Bill in Colorado to provide cash assistance to people leaving prison dies


Colorado lawmakers killed a bill that would have provided direct cash assistance for daily expenses to support people recently released from incarceration.

At the Wednesday meeting of the Senate Judiciary Committee, members voted to table the proposal at the request of the bill sponsors, Denver Democratic state Sens. James Coleman and Julie Gonzales. The bill would have created a pilot program to provide up to $3,000 for basic life expenses to people who enroll in workforce training programs after incarceration in a state facility.

The Center for Employment Opportunities, which offers reentry services in Denver and around the country, advocated in favor of the bill and was identified as a top contender to facilitate the pilot program if it passed. CEO leadership said in a statement that it hopes to work with legislators to bring the bill back in the future.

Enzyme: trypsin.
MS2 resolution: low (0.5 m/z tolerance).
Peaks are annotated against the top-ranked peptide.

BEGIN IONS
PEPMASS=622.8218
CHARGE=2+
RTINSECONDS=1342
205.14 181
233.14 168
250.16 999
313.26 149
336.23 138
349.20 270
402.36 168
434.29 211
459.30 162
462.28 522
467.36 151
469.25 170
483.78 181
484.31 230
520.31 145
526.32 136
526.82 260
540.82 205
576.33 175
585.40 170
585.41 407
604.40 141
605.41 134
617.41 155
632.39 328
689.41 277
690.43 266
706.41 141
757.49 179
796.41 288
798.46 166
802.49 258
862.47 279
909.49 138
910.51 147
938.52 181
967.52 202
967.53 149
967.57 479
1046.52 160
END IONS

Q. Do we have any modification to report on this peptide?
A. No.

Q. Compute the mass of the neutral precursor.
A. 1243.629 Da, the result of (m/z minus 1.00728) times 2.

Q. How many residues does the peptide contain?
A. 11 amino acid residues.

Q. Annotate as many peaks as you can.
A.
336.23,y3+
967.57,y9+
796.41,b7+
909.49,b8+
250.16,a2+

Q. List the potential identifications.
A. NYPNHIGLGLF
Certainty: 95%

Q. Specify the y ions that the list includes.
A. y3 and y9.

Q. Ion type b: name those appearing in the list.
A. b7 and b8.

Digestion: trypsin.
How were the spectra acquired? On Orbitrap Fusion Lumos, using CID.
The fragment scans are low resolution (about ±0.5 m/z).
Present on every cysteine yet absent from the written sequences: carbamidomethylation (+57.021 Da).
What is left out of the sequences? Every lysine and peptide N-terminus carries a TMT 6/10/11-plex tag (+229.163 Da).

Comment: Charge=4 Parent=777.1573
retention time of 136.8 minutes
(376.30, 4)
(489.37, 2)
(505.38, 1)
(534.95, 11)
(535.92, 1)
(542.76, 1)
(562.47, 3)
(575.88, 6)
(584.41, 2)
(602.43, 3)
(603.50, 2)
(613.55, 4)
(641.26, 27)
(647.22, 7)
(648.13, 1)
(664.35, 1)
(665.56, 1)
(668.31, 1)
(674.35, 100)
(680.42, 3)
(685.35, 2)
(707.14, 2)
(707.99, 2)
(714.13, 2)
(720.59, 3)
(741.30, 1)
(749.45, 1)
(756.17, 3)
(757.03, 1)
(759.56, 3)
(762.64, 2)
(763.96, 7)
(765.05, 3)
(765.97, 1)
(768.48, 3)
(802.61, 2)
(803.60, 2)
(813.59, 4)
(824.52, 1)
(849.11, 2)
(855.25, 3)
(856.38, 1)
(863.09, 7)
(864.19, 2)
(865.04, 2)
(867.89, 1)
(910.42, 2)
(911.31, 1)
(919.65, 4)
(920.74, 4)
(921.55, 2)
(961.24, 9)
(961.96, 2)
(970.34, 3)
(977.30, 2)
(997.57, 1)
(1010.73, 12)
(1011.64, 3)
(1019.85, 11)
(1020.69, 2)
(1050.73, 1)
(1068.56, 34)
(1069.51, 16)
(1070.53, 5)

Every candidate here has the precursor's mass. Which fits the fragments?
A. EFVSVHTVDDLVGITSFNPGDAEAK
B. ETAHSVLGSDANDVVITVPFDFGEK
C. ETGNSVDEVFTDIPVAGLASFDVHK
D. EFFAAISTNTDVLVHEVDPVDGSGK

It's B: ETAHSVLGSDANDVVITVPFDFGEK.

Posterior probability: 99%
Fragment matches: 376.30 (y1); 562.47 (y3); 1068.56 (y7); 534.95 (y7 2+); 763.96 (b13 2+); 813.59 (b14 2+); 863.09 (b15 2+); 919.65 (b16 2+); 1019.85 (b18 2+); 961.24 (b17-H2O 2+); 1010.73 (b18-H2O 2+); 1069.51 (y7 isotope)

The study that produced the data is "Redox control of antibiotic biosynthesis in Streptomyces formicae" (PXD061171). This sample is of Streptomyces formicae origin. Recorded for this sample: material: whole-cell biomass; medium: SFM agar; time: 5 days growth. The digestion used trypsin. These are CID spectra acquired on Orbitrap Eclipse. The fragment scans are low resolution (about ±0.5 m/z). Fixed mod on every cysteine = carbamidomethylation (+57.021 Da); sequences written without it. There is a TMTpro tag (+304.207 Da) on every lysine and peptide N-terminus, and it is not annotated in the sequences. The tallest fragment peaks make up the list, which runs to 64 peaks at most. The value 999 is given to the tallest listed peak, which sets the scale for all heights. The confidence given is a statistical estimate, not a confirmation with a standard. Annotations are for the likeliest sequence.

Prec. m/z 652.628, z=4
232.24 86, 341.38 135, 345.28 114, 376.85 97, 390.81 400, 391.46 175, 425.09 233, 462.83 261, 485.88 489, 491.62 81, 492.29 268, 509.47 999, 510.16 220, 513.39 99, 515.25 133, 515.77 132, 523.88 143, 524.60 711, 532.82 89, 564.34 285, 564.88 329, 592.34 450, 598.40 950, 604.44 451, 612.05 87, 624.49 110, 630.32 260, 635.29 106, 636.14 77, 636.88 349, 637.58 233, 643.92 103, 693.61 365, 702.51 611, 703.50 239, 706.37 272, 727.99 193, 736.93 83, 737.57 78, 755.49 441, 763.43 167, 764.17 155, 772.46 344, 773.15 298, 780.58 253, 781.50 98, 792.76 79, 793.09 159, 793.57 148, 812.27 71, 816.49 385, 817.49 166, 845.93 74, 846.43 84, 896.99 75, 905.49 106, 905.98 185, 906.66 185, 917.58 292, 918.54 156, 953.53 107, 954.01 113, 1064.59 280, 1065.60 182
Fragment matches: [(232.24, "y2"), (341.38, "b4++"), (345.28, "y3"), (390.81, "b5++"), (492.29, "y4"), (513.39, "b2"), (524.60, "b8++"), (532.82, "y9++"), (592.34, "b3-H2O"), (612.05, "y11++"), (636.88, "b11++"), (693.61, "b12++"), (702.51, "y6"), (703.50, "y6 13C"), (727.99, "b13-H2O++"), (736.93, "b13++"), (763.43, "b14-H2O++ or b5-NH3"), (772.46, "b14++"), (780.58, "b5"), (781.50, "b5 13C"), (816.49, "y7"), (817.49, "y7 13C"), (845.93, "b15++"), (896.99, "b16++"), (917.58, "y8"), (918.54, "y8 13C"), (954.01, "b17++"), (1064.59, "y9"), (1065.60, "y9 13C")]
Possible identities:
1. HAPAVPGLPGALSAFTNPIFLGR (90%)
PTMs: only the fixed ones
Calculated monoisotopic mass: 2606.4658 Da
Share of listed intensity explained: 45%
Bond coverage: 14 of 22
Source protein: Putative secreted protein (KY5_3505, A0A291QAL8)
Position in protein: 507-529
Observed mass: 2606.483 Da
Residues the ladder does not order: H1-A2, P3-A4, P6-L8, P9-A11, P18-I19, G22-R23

“Every day, as we welcome people returning from Colorado prisons to our offices, we see the optimism and immense challenges they face,” CEO Colorado Regional Director Valerie Greenhagen said in a statement. “They are eager to rebuild their lives, find steady employment, pay debts, contribute to the economy, and provide for their families, but they lack the most essential financial resources to help them in that transition. That’s why today’s vote is so disappointing.”

Concerns arose about the high cost of the program, and the Colorado Department of Corrections also testified against the bill at its first hearing. But people who have participated in similar pilot programs told the committee how helpful the stimulus funding had been to them as they transitioned from incarceration.

This story first appeared at Colorado Newsline. Colorado Newsline is part of States Newsroom, a national nonprofit news organization. Colorado Newsline is a nonprofit, nonpartisan, independent source of online news.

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